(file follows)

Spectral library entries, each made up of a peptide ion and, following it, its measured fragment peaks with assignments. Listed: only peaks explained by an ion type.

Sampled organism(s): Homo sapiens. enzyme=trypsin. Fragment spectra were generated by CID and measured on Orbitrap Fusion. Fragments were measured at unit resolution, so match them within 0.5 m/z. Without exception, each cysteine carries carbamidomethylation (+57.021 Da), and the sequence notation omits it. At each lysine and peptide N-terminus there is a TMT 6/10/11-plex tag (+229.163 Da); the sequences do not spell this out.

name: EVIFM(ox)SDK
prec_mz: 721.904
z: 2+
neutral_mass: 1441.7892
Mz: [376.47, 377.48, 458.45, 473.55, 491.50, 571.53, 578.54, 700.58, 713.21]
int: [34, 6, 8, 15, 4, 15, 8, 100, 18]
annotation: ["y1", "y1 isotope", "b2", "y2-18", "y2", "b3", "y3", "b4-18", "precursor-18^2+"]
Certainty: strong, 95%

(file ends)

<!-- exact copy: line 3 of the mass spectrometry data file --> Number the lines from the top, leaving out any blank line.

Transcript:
name: EVIFM(ox)SDK